Business Plan Pitch Competitions for College Art Students?

by Amy Rogers

Most people associate collegiate business plan competitions for those students majoring in business or a technology field.   But, art students have just as much to gain from participating in this type of competition.  Perhaps as an artist you have never viewed yourself as a business person or thought you might become an entrepreneur.  However, according to the US Bureau for Labor Statistics, 60% of artists will be self-employed in some manner.  Simply put, if you want to have a career in the arts – whether that be visual, performing, literary, or media – your chances of being independently employed somewhere along the way is more likely than working for someone else your entire career.
So, what do you have to gain from participating in a business plan pitch competition?  Some might state that the obvious would be cash to start your artistic business.  I would disagree.  Don’t get me wrong, winning cash would be excellent.   However, there are three main benefits that in the long run, will exceed any cash prize you could win.
First, committing to participate in a competition forces you to put your ideas down on paper.  This is the first step towards success.  Ideas in the mind are great, but they are just that – ideas.  Putting them down on paper allows you the ability to rework, get feedback, and develop your ideas into an actual business concept.
There are many different free tools out there for putting together a basic business plan.  To start, don’t make it too complicated.  You really just need the basics – who, what, when, where, why, and how.  Once you have those down, you can expand and develop your plan.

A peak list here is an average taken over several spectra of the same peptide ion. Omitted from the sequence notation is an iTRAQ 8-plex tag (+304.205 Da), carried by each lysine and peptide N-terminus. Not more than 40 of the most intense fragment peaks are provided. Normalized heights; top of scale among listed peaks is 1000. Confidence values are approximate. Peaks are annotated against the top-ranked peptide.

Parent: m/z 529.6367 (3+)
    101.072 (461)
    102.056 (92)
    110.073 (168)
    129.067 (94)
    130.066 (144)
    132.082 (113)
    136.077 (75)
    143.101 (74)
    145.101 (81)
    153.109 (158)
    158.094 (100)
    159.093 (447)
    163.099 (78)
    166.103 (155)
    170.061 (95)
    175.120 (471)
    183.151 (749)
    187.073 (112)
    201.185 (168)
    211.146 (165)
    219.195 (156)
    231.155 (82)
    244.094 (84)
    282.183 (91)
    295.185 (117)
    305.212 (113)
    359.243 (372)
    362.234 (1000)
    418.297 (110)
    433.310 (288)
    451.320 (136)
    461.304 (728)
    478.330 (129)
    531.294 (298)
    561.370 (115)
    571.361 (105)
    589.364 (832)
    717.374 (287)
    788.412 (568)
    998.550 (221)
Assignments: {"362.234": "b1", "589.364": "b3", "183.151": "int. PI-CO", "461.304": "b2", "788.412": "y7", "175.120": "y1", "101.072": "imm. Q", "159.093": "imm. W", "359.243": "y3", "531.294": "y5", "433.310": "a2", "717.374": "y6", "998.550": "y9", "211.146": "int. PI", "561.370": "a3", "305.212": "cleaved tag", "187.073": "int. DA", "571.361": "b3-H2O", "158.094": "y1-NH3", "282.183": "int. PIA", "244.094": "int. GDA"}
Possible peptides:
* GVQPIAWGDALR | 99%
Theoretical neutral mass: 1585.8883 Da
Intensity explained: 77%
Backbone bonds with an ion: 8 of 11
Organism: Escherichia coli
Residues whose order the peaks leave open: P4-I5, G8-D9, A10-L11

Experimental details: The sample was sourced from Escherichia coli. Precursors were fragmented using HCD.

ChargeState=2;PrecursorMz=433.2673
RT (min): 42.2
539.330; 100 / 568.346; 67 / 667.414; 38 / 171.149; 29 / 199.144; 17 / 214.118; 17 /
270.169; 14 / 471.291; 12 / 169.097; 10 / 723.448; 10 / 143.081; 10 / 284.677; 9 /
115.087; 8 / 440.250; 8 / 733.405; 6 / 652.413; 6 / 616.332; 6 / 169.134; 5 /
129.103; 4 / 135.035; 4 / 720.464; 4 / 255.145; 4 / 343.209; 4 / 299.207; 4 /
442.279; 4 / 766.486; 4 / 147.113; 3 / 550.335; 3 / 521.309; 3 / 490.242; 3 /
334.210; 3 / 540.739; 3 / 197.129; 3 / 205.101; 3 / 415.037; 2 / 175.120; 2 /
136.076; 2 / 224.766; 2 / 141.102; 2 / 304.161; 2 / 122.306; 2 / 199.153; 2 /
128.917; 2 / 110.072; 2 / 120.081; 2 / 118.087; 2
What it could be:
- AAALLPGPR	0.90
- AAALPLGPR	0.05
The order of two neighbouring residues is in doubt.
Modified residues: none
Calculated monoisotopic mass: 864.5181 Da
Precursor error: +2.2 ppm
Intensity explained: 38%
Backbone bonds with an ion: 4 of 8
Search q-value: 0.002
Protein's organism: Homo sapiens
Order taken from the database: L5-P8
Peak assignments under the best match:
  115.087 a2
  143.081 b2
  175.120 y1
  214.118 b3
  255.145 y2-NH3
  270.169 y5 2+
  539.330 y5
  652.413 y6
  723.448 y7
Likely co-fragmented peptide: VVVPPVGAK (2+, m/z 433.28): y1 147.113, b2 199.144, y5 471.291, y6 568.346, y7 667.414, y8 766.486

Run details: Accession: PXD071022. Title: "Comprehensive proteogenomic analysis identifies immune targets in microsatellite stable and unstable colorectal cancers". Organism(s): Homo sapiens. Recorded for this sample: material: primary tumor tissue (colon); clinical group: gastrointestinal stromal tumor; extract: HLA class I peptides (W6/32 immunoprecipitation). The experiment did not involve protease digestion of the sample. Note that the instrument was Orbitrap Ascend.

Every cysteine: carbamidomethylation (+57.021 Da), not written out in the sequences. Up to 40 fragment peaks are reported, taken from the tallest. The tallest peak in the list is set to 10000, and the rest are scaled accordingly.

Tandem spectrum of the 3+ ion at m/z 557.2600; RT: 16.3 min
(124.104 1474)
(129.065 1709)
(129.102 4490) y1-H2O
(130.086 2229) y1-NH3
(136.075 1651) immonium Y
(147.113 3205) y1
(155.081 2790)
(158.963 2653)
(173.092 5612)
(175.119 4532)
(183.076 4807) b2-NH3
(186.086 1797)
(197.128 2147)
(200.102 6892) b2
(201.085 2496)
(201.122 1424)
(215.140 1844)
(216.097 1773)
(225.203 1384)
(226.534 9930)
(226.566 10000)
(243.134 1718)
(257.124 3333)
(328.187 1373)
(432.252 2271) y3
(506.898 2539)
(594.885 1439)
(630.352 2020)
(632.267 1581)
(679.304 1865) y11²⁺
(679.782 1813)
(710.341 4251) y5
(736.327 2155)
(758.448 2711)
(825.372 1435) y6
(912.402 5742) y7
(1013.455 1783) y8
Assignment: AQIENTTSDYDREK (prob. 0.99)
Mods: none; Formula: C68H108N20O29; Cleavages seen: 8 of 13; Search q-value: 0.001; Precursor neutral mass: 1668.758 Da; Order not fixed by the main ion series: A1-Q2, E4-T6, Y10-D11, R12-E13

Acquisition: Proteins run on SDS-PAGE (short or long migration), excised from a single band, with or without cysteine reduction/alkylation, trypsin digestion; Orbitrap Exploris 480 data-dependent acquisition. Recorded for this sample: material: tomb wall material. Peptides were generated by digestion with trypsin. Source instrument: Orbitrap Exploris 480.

Don’t expect your plan to ever turn into an exact reality.  I can think back to the first business plans I did while I was in college.  Sure, there were some areas that paralleled our first actual business but many areas were different.  Again, I can’t stress enough that the greatest benefit you will receive is actually just getting your ideas down on paper.
Second, participating in the competition helps you to verbalize clearly what it is you want to do.  Once you have your basic ideas down on paper, you can start to rework them allowing you to be more specific and clear on what it is you want to do.
Whether talking to a bank for a loan, an investor, or a potential client – you won’t have pages and pages of paper to explain what it is you do and why they should give you their money or business.  Most likely you will have only a couple of minutes to make an impression and state the who, what, when, where, why, and how. 
Many of the business plan competitions have a “pitch” portion to them.  This is where you have an opportunity to share with the judges about your business and make your case on why you should win the competition.   Participating in the competition will help you to start verbalizing what you do in a concise manner.  For some this may come easy but for many it will not.  Starting this process in college allows you to develop and improve before your livelihood depends on how well you can pitch yourself as an artist.